Fastnet Film Festival 2018

How do you run a film festival in a town with no cinema? You use technology! The festival’s motto is Our Village is Our Screen, and it’s totally apt. For the duration of the Festival, you can drop into any venue (pub, cafe, village hall, mobile cinema), order up a coffee or a pint, and enjoy one of the many free short film programs on offer. This distributed intranet is all organised locally (kudos to Digital Forge!).

It’s all run now from the new Film Centre: the old Schull bank building is being converted, thanks to generous endowments from William and Judith Bollinger and others. It will be a tremendous asset for the town and there are Big Plans for the building in the future.

Pauline Cotter – the Chair, and beating heart of the Festival

The marvellous Blue House Gallery organised a show with the theme of “Tribal” that included a series of films along with the art works.

One of the gallery rooms in the Tribal Exhibition: felt idols by Christina Jasmin Roser, ceramics by Etain Hickey and Jim Turner, and sculptures by Eyelet Lalor

Each short film lasts anything from two to eighteen minutes. We are so used to long movies that it comes as a revelation that a complete story can be told in such a format. If you’re not sure that this is actually possible, watch Happy Birthday Timmy. We watched in in the world’s tiniest cinema – only room for three.

It’s called The Closet Cinema

One of the shorts that really hit a chord with us was from Cartoon Saloon, Late Afternoonhere’s the trailer, but it doesn’t really give a complete sense of the colour palette that made this such a special experience. It’s from the celebrated Cartoon Saloon studio and it’s already won awards. We also howled through The Fountain, a fabulous conceit built around the re-disovery of DuChamp’s iconic work of art. The Festival Image this year was from a powerful short called Little Shit, with a moving performance by the young actor, Badger Skelton.

DuChamp’s Fountain, said to have ushered in a new era in modern art

Besides the short films from all over the world, there are feature length movies, along with question and answer sessions with producers, directors, actors, casting specialists, composers, set designers… Aspiring film makers can take a stunt workshop, or have their script critiqued by a laser-sharp expert, or learn how to make a movie using only an iPhone. We had the young star of Song of Granite (an Oscar contender) who gave us an example of his sean nós (old style) singing. Here’s the trailer of that film, which we saw in general release earlier this year and which made a powerful impact on us.

We attended a screening of The War of the Buttons, with the producer, Lord David Puttnam (beloved local), the Casting Director and several of the (not so young any more) actors. It was a joyful occasion. Not only is it a classic and thoroughly enjoyable movie, but it was shot around West Cork, and apparently was one of those movies where everyone felt like family afterwards.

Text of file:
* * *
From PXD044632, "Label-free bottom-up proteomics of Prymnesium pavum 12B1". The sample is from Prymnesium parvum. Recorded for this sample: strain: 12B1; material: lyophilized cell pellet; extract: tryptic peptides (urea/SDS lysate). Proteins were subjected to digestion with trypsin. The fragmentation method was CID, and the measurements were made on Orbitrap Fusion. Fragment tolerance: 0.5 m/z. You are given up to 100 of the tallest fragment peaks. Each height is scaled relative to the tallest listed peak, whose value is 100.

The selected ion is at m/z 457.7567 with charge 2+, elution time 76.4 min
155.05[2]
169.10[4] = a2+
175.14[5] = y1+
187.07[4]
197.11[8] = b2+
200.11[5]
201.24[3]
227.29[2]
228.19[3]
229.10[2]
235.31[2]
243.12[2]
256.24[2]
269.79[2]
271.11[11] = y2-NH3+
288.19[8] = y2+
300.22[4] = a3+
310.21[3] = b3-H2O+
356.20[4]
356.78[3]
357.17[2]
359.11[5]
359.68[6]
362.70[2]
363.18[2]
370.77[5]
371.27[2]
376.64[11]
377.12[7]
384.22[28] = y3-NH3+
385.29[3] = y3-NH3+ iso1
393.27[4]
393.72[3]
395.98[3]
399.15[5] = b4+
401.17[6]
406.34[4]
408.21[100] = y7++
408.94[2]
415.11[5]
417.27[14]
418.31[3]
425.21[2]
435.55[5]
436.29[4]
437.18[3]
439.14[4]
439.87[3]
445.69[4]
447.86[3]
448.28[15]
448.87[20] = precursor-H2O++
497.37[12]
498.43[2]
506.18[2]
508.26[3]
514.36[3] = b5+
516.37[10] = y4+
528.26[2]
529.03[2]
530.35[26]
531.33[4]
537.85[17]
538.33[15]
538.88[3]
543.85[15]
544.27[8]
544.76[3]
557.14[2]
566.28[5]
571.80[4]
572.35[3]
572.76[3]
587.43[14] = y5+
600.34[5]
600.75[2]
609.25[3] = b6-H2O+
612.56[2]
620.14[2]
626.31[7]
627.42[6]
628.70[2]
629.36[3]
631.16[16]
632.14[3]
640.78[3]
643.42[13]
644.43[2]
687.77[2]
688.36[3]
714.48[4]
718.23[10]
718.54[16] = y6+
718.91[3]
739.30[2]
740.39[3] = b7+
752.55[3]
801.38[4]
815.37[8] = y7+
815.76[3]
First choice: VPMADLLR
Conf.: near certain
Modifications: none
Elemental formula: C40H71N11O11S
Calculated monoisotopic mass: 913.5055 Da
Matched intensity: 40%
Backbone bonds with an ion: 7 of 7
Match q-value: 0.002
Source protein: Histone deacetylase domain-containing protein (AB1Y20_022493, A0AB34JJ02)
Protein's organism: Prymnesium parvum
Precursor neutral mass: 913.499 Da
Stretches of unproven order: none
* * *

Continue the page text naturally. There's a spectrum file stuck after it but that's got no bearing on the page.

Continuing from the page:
The best movie we saw all weekend, hands down, was the Irish documentary Making the Grade, which believe it or not was all about piano lessons. The header photo for this post is from that movie. The Director, Ken Wardrop, was there to receive our standing ovation and to tell us a little about his technique. Here’s an Irish Times Review that perfectly sums up how we all felt about it.

More difficult to watch was Black 47, a film of the Great Hunger, shot as a kind of Western, with a Connaught Ranger returning from the British Army’s Afghanistan Campaign to find his family dead and the land devastated. It raised complex issues for us and lead to some pretty intense discussions afterwards. Interestingly, it seems to have divided the critics down the middle, earning a 50/50 rating on Rotten Tomatoes. But the Irish Times had a thoughtful review of it that also contains a link to the trailer.

Lance Daly, the impossibly young-looking director of Black 47

And in between the shorts and the big screen events the star of the show was Schull, buzzing with lively interchanges on the streets and in the pubs and cafes, conversations spilling out onto the streets, speedy young volunteers dashing around the venues, banners waving gaily above the crowds. Celebrities, actors, producers, directors, casting experts, script writers happily mixed it up with the locals.

Locals out with the camera – except that’s Chris O’Dell behind the lens and Jim Sheridan (in the white shirt) directing

And the locals themselves featured in several movies, including one (The Wheel) about our friend Sheena’s superbly restored mill-wheel. The hilarious duo of Eileen and Marilyn (aka Terri Lieber and Karen Minihan) played us out tonight with their own take on a local film, made with the help of a great local crew.

Coosheen Mill, home of Sheena Jolley the esteemed wildlife photographer, and the subject of one of the short movies

We didn’t attend the awards ceremony, but it doesn’t matter to us really who won – except for one thing. Over and over we heard people urging us to see The Swimmer, about local resident and marathon swimmer, Steve Redmond. We didn’t get to see it – but we do hope it won a prize as it seems to have riveted everyone who saw it.

THANK YOU to the incredible committee that puts this Festival together every year – what an amazing job you have done, again!

It’s a cake, locally made by a VERY talented baker

Ballyfin – Part 2: Decline and Revival